Rewarding your efforts
Because your efforts helped us drive our results, we want you to share in the rewards. Last month I told you that we have taken the results of our top-line growth and have begun reinvesting in you through our holiday time off and celebrations, in-person training events, and more. To further acknowledge the role you have played in our success to date, every staff member–both client service and IFS–will receive an after-tax “recognition award.” Those hired prior to June 30, 2010, will receive $1,000. Those hired on or after June 30, 2010, will receive $500. We debated whether the recognition payment should be in the form of cash or a gift, and concluded that you should decide. So, every staff member can choose from one of the following:
An additional net payment of $1,000/$500 to be included in your December 15 pay period.
Order from several versions of the iPad (total value of iPad and gift card will depend on whether you’re eligible for the $1,000 or $500 gift award).
A Visa gift card valued at $1,000/$500 to use for the holiday season, vacationing , technology gadgets or anything you’d like to purchase for yourself or others.
We will make a $1,000/$500 charitable contribution to the PwC Foundation in your name.
More details to come shortly on each of the options above, as well as how to choose your recognition via a special website.
Increased bonus pools
In addition to the benefits we announced previously and the recognition award mentioned above, we have also decided to increase our spot and bonus pools across the firm, enabling us to better recognize and reward those individuals who are truly delivering for our clients and driving our results. As our top and bottom line continue to improve, we are committed to sharing those results with you. Shortly, you will be hearing from your LOS on how these increased bonus pools will be earned and rewarded over the remainder of FY11.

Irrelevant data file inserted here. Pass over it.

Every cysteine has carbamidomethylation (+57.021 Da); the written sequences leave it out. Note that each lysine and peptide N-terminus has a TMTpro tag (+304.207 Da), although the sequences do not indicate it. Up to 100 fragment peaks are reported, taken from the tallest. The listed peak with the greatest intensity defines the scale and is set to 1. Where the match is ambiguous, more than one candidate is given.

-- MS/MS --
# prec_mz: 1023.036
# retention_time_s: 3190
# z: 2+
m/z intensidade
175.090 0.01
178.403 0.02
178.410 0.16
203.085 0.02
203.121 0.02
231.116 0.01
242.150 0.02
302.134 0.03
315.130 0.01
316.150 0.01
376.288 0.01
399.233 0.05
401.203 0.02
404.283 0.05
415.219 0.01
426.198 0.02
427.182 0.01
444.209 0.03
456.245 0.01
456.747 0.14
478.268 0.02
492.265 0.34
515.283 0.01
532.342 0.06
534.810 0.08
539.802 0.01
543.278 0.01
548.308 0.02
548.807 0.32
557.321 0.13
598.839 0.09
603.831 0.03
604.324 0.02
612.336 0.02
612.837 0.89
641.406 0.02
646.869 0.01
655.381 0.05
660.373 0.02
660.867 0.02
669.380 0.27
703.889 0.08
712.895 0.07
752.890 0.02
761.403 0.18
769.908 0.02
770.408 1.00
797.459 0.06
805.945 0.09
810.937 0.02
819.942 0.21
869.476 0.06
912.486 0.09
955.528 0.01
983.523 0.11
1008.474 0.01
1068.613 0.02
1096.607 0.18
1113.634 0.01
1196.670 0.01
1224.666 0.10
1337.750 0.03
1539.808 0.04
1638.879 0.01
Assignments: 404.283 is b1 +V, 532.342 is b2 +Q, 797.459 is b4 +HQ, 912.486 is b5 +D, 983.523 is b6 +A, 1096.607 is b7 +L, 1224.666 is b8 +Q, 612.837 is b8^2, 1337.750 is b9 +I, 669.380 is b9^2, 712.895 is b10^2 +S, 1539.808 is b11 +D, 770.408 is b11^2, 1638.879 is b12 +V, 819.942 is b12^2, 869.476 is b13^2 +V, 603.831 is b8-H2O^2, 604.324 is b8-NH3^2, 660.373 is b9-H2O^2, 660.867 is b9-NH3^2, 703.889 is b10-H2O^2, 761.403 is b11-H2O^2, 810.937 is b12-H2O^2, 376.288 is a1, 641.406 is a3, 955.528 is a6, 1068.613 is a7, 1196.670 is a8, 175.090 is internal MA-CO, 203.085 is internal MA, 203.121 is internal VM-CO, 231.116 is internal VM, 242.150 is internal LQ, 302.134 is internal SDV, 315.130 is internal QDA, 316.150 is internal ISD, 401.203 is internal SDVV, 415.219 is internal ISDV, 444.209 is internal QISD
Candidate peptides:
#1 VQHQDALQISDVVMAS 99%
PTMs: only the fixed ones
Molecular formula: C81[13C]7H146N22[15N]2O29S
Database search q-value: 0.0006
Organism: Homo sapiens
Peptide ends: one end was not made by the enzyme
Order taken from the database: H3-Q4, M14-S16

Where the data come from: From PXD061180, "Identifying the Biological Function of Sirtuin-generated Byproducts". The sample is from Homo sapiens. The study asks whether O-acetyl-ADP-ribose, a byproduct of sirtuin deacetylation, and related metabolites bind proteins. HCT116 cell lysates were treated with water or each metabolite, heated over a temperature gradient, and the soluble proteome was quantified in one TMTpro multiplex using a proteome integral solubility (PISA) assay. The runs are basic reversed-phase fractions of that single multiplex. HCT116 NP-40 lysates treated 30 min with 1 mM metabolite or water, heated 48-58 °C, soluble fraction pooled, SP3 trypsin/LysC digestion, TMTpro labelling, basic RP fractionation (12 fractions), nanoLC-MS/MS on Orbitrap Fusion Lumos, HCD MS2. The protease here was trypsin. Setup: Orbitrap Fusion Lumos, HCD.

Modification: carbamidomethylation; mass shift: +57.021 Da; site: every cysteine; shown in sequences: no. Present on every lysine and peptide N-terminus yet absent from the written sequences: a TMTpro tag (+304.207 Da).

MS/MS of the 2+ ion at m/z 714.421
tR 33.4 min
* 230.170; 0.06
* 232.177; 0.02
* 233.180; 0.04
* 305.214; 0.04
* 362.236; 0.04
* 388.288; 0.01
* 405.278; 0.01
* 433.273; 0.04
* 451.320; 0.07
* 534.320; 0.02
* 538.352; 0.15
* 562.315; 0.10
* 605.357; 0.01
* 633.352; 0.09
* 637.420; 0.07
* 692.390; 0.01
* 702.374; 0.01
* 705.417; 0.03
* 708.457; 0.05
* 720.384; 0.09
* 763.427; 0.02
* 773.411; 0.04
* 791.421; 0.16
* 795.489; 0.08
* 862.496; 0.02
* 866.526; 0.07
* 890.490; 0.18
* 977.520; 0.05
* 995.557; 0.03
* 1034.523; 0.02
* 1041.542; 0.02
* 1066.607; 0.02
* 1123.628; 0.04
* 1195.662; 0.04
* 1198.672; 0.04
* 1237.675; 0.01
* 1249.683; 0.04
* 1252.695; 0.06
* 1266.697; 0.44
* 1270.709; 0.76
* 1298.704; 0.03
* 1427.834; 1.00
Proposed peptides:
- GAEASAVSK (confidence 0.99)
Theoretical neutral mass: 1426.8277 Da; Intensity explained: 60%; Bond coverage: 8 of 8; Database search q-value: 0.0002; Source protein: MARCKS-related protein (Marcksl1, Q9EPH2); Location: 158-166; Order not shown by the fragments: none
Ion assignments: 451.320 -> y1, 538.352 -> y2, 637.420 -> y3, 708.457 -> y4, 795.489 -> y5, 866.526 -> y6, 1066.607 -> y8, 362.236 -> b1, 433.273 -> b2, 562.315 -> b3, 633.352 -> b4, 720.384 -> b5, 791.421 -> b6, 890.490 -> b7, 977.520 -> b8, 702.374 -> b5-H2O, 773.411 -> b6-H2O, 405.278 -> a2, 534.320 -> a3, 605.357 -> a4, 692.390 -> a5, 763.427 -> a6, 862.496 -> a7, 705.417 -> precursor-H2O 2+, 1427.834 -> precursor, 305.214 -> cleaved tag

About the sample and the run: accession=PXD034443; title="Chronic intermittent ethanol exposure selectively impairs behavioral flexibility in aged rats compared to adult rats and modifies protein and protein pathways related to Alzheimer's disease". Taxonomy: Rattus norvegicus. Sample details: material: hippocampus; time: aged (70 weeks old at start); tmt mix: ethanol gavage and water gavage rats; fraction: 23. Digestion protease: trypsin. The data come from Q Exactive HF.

Increased hiring to help your workload
You’ve been working hard, and we recognize that monetary rewards and compensation are only part of the value you look for from your PwC experience. You have told us that personal and professional development, career advancement potential, peer and team relationships, and even having a little bit of fun along the way, are also important to you. We want you to know that we are also working hard to relieve some of your workload through our increased hiring efforts. In fact, to help lighten your load, we’ve hired more than 1,400 new experienced people in the first quarter alone (for comparison, we hired a total of 1,725 in all of FY10), increased our campus recruiting from last year and are bringing resources to our practice from around the world. Many of you played a key role in bringing in that new talent, whether referring people, interviewing potential candidates, or on-boarding new people. Again, we thank you for those efforts and encourage you to keep them up. We will continue hiring resources to support our current and future needs as we look ahead towards achieving our long term goals, while also providing appropriate work-life flexibility for you.
Thanks for all you do
Again, on behalf of the partners, I want to recognize you for all you do for your teams, our clients and other stakeholders. To me, this demonstrates the power of 30,000 people coming together to build relationships and add value for our clients and one another–delivering on that new PwC brand promise! The fact is, you are making a difference, and our collective efforts are paying off.
Join me on Wednesday!
I look forward to speaking with you on Wednesday at 3pm ET during our third firmwide Town Hall webcast. If you haven’t already, check out the blog and help your colleagues get ready to put me and the LOS leaders on the hotseat with your questions.
In the meantime, I look forward to continuing this journey of success together!
From the mailbag:
There are rumors that pwc is planning on doing something similar [to Deloitte]. In one of the meetings with an audit team, Tim Ryan [one of your Thanksgiving Day hosts] mentioned that there would be bonuses and salary adjustments sometime in December.